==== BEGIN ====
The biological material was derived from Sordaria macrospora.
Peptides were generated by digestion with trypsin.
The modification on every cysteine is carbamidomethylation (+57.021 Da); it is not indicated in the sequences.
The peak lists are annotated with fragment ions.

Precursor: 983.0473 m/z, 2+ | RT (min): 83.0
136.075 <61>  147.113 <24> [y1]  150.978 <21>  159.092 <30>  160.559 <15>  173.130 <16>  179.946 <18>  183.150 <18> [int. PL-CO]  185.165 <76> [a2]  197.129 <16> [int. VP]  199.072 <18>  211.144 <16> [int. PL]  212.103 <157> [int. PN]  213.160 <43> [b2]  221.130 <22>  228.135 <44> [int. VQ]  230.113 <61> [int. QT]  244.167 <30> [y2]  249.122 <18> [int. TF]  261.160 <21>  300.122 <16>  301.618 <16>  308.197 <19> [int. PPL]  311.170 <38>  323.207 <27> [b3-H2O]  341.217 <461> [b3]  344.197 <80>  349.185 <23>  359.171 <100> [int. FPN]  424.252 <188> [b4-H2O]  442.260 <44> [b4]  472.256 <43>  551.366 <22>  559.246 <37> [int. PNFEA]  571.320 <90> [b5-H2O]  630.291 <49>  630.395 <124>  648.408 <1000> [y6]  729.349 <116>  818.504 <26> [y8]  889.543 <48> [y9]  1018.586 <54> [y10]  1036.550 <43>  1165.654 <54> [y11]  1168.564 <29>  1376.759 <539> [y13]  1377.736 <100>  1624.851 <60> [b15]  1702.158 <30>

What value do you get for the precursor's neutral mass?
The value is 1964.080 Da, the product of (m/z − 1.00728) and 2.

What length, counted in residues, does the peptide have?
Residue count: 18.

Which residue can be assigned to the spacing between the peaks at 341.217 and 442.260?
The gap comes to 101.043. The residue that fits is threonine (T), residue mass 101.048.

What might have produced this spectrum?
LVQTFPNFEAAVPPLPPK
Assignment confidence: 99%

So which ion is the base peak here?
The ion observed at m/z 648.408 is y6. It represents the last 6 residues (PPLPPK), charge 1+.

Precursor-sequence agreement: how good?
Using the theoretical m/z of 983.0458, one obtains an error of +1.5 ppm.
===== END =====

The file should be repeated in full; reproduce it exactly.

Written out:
The biological material was derived from Sordaria macrospora.
Peptides were generated by digestion with trypsin.
The modification on every cysteine is carbamidomethylation (+57.021 Da); it is not indicated in the sequences.
The peak lists are annotated with fragment ions.

Precursor: 983.0473 m/z, 2+ | RT (min): 83.0
136.075 <61>  147.113 <24> [y1]  150.978 <21>  159.092 <30>  160.559 <15>  173.130 <16>  179.946 <18>  183.150 <18> [int. PL-CO]  185.165 <76> [a2]  197.129 <16> [int. VP]  199.072 <18>  211.144 <16> [int. PL]  212.103 <157> [int. PN]  213.160 <43> [b2]  221.130 <22>  228.135 <44> [int. VQ]  230.113 <61> [int. QT]  244.167 <30> [y2]  249.122 <18> [int. TF]  261.160 <21>  300.122 <16>  301.618 <16>  308.197 <19> [int. PPL]  311.170 <38>  323.207 <27> [b3-H2O]  341.217 <461> [b3]  344.197 <80>  349.185 <23>  359.171 <100> [int. FPN]  424.252 <188> [b4-H2O]  442.260 <44> [b4]  472.256 <43>  551.366 <22>  559.246 <37> [int. PNFEA]  571.320 <90> [b5-H2O]  630.291 <49>  630.395 <124>  648.408 <1000> [y6]  729.349 <116>  818.504 <26> [y8]  889.543 <48> [y9]  1018.586 <54> [y10]  1036.550 <43>  1165.654 <54> [y11]  1168.564 <29>  1376.759 <539> [y13]  1377.736 <100>  1624.851 <60> [b15]  1702.158 <30>

What value do you get for the precursor's neutral mass?
The value is 1964.080 Da, the product of (m/z − 1.00728) and 2.

What length, counted in residues, does the peptide have?
Residue count: 18.

Which residue can be assigned to the spacing between the peaks at 341.217 and 442.260?
The gap comes to 101.043. The residue that fits is threonine (T), residue mass 101.048.

What might have produced this spectrum?
LVQTFPNFEAAVPPLPPK
Assignment confidence: 99%

So which ion is the base peak here?
The ion observed at m/z 648.408 is y6. It represents the last 6 residues (PPLPPK), charge 1+.

Precursor-sequence agreement: how good?
Using the theoretical m/z of 983.0458, one obtains an error of +1.5 ppm.